If we don"t cut back on emissions, coral reefs are in peril.
A new report issued last week by the Global Coral Reef Monitoring Network found that if current trends regarding emissions of carbon dioxide continue, a majority of the world’s remaining coral reefs could be lost within just four decades. So far, some 19 percent of the world’s coral reefs have been "bleached out" as a result of global warming and related environmental maladies.Still, the group believes that 45 percent of the world’s reefs remain healthy. Also, research has shown that some reefs are able to recover after major bleaching events and even adapt to climate change threats. But if emissions continue unabated, the world’s reefs may not get the chance to recover, affecting more than 500 million people—not to mention countless marine organisms—who depend on them for their livelihoods.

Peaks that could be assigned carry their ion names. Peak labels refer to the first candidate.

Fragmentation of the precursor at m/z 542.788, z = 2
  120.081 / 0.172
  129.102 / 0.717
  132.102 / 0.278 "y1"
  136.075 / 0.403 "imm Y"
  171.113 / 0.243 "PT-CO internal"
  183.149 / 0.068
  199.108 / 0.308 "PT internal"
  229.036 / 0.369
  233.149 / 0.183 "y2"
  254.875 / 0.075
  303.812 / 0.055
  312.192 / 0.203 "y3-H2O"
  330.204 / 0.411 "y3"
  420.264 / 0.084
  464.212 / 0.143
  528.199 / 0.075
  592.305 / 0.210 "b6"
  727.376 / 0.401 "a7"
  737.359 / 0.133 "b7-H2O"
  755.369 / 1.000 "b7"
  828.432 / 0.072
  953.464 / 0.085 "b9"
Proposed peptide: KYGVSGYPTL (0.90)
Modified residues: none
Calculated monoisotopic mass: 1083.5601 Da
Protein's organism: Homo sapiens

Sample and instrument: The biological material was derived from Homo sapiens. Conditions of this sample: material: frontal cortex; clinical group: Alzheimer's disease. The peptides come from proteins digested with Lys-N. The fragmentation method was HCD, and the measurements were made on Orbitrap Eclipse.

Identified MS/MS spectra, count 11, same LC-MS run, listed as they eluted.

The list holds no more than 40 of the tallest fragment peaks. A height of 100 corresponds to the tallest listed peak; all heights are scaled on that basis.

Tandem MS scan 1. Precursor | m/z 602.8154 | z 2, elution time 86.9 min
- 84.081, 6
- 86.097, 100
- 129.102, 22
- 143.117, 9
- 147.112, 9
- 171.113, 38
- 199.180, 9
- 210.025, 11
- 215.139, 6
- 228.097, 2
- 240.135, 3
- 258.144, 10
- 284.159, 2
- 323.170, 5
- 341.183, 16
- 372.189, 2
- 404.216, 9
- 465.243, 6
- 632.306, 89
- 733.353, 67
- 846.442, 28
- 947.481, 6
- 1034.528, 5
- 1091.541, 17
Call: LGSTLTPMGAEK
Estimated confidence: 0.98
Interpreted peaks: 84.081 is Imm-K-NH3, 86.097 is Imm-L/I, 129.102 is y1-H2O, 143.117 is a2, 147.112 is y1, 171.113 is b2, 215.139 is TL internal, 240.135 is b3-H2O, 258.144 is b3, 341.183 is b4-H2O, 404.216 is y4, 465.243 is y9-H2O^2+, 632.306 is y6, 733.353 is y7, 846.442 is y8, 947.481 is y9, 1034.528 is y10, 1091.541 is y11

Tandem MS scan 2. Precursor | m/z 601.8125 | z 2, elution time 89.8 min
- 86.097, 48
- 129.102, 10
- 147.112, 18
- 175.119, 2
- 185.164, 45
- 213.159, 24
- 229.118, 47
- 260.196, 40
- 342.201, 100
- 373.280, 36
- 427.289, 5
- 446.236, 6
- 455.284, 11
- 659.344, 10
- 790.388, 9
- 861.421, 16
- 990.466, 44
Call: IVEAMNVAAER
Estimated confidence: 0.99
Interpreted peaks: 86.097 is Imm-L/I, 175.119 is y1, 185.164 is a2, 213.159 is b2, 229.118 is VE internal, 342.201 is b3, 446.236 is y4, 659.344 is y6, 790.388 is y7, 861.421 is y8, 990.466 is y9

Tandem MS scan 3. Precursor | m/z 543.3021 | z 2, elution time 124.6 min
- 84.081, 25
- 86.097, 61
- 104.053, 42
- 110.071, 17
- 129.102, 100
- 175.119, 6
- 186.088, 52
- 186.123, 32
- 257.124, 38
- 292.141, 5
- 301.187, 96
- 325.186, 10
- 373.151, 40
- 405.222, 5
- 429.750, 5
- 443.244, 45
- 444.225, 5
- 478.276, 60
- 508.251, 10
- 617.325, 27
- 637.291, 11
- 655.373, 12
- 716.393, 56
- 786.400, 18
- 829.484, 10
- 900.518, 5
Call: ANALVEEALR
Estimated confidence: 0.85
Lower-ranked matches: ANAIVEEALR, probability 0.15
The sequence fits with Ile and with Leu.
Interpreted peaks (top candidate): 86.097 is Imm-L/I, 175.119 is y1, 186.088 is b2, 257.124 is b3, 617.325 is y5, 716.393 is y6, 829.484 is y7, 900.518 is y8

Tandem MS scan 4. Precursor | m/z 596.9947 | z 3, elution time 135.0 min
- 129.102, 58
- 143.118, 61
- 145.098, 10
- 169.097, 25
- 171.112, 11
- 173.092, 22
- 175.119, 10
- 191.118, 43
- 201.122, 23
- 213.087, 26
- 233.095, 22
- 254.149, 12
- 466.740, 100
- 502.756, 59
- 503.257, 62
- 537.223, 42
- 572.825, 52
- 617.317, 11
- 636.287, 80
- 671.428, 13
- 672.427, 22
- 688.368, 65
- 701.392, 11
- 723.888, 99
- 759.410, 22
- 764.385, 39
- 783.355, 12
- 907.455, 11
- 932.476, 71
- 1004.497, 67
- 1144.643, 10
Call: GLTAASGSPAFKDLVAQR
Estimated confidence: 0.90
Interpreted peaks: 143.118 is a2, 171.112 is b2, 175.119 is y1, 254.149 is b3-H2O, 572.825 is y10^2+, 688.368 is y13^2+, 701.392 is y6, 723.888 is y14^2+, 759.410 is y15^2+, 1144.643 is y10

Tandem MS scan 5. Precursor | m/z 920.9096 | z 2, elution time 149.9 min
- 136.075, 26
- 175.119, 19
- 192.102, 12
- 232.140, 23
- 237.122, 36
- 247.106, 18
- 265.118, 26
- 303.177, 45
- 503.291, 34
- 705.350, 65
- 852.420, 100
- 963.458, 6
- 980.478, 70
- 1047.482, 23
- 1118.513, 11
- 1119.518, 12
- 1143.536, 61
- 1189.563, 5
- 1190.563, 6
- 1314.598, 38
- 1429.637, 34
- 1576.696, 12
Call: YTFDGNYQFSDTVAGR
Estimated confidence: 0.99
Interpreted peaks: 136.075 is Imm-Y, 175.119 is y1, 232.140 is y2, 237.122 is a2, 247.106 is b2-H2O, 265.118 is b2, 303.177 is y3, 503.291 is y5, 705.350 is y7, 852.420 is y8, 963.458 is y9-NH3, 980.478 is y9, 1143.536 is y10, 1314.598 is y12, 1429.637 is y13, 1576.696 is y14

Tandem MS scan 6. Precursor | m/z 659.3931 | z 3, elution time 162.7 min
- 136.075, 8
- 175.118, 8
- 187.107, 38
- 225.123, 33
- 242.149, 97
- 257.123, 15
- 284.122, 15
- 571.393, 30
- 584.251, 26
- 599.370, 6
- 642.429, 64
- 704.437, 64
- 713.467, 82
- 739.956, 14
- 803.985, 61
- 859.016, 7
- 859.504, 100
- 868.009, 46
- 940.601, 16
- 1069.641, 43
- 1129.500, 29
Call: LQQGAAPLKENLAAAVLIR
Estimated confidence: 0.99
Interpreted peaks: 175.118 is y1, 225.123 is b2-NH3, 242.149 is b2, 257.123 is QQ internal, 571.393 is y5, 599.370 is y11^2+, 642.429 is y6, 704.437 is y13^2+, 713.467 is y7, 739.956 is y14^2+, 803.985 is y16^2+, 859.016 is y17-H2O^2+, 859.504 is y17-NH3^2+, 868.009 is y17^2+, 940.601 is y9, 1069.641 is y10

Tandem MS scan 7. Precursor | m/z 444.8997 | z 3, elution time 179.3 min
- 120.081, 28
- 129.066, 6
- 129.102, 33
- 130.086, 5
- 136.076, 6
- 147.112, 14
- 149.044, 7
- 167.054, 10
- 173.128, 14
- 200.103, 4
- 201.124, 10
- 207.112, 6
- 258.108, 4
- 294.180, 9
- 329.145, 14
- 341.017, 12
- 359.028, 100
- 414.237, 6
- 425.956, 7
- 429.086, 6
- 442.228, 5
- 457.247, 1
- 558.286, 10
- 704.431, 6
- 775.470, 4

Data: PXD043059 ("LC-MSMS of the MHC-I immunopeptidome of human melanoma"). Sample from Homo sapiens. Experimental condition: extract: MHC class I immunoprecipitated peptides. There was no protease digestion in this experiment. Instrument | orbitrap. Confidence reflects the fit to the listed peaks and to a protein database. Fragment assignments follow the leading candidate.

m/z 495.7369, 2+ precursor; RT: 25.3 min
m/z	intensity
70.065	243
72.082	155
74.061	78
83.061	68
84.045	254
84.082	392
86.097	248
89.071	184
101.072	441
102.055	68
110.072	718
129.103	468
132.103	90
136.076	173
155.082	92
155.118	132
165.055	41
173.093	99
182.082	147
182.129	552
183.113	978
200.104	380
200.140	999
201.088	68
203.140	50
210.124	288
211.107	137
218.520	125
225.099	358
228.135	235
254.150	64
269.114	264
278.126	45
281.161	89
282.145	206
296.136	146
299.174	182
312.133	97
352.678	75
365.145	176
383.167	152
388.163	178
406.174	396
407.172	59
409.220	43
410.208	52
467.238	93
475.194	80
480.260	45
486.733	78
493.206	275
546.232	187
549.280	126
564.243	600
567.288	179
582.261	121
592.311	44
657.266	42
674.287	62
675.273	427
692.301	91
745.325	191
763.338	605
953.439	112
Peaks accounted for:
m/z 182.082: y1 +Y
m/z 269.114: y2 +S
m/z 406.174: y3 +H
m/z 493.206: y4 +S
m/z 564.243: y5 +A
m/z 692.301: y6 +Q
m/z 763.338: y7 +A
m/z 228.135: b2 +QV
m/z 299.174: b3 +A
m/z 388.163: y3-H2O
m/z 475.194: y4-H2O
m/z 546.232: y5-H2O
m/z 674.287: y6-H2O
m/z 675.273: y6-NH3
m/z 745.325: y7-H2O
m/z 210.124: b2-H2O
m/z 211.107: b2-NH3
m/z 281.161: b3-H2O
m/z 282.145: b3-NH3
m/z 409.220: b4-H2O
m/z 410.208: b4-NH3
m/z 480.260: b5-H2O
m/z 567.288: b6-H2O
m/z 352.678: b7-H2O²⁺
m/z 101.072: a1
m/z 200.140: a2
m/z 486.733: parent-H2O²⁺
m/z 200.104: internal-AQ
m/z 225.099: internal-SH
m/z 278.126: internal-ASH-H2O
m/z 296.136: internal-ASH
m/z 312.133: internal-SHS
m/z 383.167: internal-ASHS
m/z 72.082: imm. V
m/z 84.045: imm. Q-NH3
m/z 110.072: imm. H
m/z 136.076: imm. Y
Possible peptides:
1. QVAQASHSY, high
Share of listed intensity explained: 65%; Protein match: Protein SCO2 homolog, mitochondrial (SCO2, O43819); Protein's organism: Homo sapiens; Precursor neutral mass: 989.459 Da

"The report details the strong scientific consensus that climate change must be limited to the absolute minimum," said Global Coral Reef Monitoring Network Coordinator Clive Wilkinson. "If nothing is done to substantially cut emissions, we could effectively lose coral reefs as we know them, with major coral extinctions."